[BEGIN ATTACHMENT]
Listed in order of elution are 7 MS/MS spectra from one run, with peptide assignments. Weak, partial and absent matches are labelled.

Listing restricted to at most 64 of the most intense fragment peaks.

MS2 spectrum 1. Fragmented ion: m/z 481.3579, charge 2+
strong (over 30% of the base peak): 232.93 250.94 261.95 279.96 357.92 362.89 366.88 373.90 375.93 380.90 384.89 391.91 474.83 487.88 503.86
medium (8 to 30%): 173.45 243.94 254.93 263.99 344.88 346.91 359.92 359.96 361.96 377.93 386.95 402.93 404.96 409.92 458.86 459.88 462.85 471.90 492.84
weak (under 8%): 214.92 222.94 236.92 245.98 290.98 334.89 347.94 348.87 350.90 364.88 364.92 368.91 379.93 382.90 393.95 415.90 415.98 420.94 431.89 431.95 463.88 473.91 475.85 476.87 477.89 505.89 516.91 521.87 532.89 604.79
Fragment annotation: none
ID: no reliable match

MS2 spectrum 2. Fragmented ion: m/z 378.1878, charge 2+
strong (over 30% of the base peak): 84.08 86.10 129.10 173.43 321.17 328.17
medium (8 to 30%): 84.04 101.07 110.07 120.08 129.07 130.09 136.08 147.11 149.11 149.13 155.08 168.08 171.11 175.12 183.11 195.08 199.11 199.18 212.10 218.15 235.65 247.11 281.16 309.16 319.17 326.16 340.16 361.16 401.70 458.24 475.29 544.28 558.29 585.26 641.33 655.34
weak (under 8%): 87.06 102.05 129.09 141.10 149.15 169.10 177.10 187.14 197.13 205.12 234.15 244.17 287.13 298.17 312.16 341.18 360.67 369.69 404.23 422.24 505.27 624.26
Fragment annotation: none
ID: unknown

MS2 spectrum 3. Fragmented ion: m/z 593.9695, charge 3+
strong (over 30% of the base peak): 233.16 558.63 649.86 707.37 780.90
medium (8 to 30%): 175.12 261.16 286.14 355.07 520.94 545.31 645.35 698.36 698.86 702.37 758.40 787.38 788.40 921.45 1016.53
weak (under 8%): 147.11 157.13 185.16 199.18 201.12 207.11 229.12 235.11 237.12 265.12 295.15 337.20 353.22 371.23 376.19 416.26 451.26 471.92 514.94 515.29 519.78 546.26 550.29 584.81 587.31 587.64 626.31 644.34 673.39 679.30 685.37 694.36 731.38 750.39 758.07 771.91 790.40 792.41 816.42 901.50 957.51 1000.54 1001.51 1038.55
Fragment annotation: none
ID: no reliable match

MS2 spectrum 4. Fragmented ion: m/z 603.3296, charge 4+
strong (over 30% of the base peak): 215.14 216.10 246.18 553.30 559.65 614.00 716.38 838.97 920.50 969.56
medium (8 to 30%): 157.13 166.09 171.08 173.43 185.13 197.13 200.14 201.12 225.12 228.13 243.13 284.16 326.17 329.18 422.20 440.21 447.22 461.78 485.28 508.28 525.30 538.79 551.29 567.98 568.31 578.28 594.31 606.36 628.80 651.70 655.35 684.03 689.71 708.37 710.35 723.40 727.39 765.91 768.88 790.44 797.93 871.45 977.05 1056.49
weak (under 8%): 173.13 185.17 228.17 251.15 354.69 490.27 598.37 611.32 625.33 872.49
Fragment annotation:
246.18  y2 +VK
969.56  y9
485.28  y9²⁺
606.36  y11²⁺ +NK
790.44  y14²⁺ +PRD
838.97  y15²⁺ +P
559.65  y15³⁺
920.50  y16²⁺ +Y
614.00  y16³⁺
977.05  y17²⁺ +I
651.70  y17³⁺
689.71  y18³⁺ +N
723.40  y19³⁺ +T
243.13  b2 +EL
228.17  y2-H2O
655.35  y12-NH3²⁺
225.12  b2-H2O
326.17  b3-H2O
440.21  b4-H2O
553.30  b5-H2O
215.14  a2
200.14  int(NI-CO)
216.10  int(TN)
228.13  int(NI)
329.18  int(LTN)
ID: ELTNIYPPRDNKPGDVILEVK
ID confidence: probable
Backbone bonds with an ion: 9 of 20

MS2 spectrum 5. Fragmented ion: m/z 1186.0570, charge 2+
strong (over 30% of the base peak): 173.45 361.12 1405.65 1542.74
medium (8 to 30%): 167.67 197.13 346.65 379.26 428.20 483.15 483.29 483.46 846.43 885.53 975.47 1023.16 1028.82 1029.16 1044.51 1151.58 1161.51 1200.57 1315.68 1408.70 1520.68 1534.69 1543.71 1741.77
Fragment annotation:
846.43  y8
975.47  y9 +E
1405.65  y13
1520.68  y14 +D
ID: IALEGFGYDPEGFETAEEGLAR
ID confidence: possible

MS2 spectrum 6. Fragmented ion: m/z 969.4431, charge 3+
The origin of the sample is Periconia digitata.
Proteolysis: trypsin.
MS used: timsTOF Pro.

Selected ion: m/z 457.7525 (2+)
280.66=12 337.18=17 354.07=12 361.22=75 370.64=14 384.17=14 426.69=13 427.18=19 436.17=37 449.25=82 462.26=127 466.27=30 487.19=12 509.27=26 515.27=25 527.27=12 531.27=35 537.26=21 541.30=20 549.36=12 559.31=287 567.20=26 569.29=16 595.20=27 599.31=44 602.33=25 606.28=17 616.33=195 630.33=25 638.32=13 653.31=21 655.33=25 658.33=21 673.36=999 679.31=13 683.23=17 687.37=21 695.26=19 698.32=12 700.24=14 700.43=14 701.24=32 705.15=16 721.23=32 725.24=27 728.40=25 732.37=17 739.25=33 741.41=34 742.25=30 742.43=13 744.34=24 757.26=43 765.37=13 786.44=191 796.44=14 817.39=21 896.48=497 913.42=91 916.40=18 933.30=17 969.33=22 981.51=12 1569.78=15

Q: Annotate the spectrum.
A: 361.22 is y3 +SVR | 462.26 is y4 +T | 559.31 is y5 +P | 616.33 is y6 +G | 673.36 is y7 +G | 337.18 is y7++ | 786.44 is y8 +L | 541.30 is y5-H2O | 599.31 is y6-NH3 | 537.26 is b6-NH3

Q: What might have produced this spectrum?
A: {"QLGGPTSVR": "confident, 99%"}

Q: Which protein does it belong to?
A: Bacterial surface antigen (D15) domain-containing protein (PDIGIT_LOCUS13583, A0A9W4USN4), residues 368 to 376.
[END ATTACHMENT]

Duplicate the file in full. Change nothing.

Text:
Listed in order of elution are 7 MS/MS spectra from one run, with peptide assignments. Weak, partial and absent matches are labelled.

Listing restricted to at most 64 of the most intense fragment peaks.

MS2 spectrum 1. Fragmented ion: m/z 481.3579, charge 2+
strong (over 30% of the base peak): 232.93 250.94 261.95 279.96 357.92 362.89 366.88 373.90 375.93 380.90 384.89 391.91 474.83 487.88 503.86
medium (8 to 30%): 173.45 243.94 254.93 263.99 344.88 346.91 359.92 359.96 361.96 377.93 386.95 402.93 404.96 409.92 458.86 459.88 462.85 471.90 492.84
weak (under 8%): 214.92 222.94 236.92 245.98 290.98 334.89 347.94 348.87 350.90 364.88 364.92 368.91 379.93 382.90 393.95 415.90 415.98 420.94 431.89 431.95 463.88 473.91 475.85 476.87 477.89 505.89 516.91 521.87 532.89 604.79
Fragment annotation: none
ID: no reliable match

MS2 spectrum 2. Fragmented ion: m/z 378.1878, charge 2+
strong (over 30% of the base peak): 84.08 86.10 129.10 173.43 321.17 328.17
medium (8 to 30%): 84.04 101.07 110.07 120.08 129.07 130.09 136.08 147.11 149.11 149.13 155.08 168.08 171.11 175.12 183.11 195.08 199.11 199.18 212.10 218.15 235.65 247.11 281.16 309.16 319.17 326.16 340.16 361.16 401.70 458.24 475.29 544.28 558.29 585.26 641.33 655.34
weak (under 8%): 87.06 102.05 129.09 141.10 149.15 169.10 177.10 187.14 197.13 205.12 234.15 244.17 287.13 298.17 312.16 341.18 360.67 369.69 404.23 422.24 505.27 624.26
Fragment annotation: none
ID: unknown

MS2 spectrum 3. Fragmented ion: m/z 593.9695, charge 3+
strong (over 30% of the base peak): 233.16 558.63 649.86 707.37 780.90
medium (8 to 30%): 175.12 261.16 286.14 355.07 520.94 545.31 645.35 698.36 698.86 702.37 758.40 787.38 788.40 921.45 1016.53
weak (under 8%): 147.11 157.13 185.16 199.18 201.12 207.11 229.12 235.11 237.12 265.12 295.15 337.20 353.22 371.23 376.19 416.26 451.26 471.92 514.94 515.29 519.78 546.26 550.29 584.81 587.31 587.64 626.31 644.34 673.39 679.30 685.37 694.36 731.38 750.39 758.07 771.91 790.40 792.41 816.42 901.50 957.51 1000.54 1001.51 1038.55
Fragment annotation: none
ID: no reliable match

MS2 spectrum 4. Fragmented ion: m/z 603.3296, charge 4+
strong (over 30% of the base peak): 215.14 216.10 246.18 553.30 559.65 614.00 716.38 838.97 920.50 969.56
medium (8 to 30%): 157.13 166.09 171.08 173.43 185.13 197.13 200.14 201.12 225.12 228.13 243.13 284.16 326.17 329.18 422.20 440.21 447.22 461.78 485.28 508.28 525.30 538.79 551.29 567.98 568.31 578.28 594.31 606.36 628.80 651.70 655.35 684.03 689.71 708.37 710.35 723.40 727.39 765.91 768.88 790.44 797.93 871.45 977.05 1056.49
weak (under 8%): 173.13 185.17 228.17 251.15 354.69 490.27 598.37 611.32 625.33 872.49
Fragment annotation:
246.18  y2 +VK
969.56  y9
485.28  y9²⁺
606.36  y11²⁺ +NK
790.44  y14²⁺ +PRD
838.97  y15²⁺ +P
559.65  y15³⁺
920.50  y16²⁺ +Y
614.00  y16³⁺
977.05  y17²⁺ +I
651.70  y17³⁺
689.71  y18³⁺ +N
723.40  y19³⁺ +T
243.13  b2 +EL
228.17  y2-H2O
655.35  y12-NH3²⁺
225.12  b2-H2O
326.17  b3-H2O
440.21  b4-H2O
553.30  b5-H2O
215.14  a2
200.14  int(NI-CO)
216.10  int(TN)
228.13  int(NI)
329.18  int(LTN)
ID: ELTNIYPPRDNKPGDVILEVK
ID confidence: probable
Backbone bonds with an ion: 9 of 20

MS2 spectrum 5. Fragmented ion: m/z 1186.0570, charge 2+
strong (over 30% of the base peak): 173.45 361.12 1405.65 1542.74
medium (8 to 30%): 167.67 197.13 346.65 379.26 428.20 483.15 483.29 483.46 846.43 885.53 975.47 1023.16 1028.82 1029.16 1044.51 1151.58 1161.51 1200.57 1315.68 1408.70 1520.68 1534.69 1543.71 1741.77
Fragment annotation:
846.43  y8
975.47  y9 +E
1405.65  y13
1520.68  y14 +D
ID: IALEGFGYDPEGFETAEEGLAR
ID confidence: possible

MS2 spectrum 6. Fragmented ion: m/z 969.4431, charge 3+
The origin of the sample is Periconia digitata.
Proteolysis: trypsin.
MS used: timsTOF Pro.

Selected ion: m/z 457.7525 (2+)
280.66=12 337.18=17 354.07=12 361.22=75 370.64=14 384.17=14 426.69=13 427.18=19 436.17=37 449.25=82 462.26=127 466.27=30 487.19=12 509.27=26 515.27=25 527.27=12 531.27=35 537.26=21 541.30=20 549.36=12 559.31=287 567.20=26 569.29=16 595.20=27 599.31=44 602.33=25 606.28=17 616.33=195 630.33=25 638.32=13 653.31=21 655.33=25 658.33=21 673.36=999 679.31=13 683.23=17 687.37=21 695.26=19 698.32=12 700.24=14 700.43=14 701.24=32 705.15=16 721.23=32 725.24=27 728.40=25 732.37=17 739.25=33 741.41=34 742.25=30 742.43=13 744.34=24 757.26=43 765.37=13 786.44=191 796.44=14 817.39=21 896.48=497 913.42=91 916.40=18 933.30=17 969.33=22 981.51=12 1569.78=15

Q: Annotate the spectrum.
A: 361.22 is y3 +SVR | 462.26 is y4 +T | 559.31 is y5 +P | 616.33 is y6 +G | 673.36 is y7 +G | 337.18 is y7++ | 786.44 is y8 +L | 541.30 is y5-H2O | 599.31 is y6-NH3 | 537.26 is b6-NH3

Q: What might have produced this spectrum?
A: {"QLGGPTSVR": "confident, 99%"}

Q: Which protein does it belong to?
A: Bacterial surface antigen (D15) domain-containing protein (PDIGIT_LOCUS13583, A0A9W4USN4), residues 368 to 376.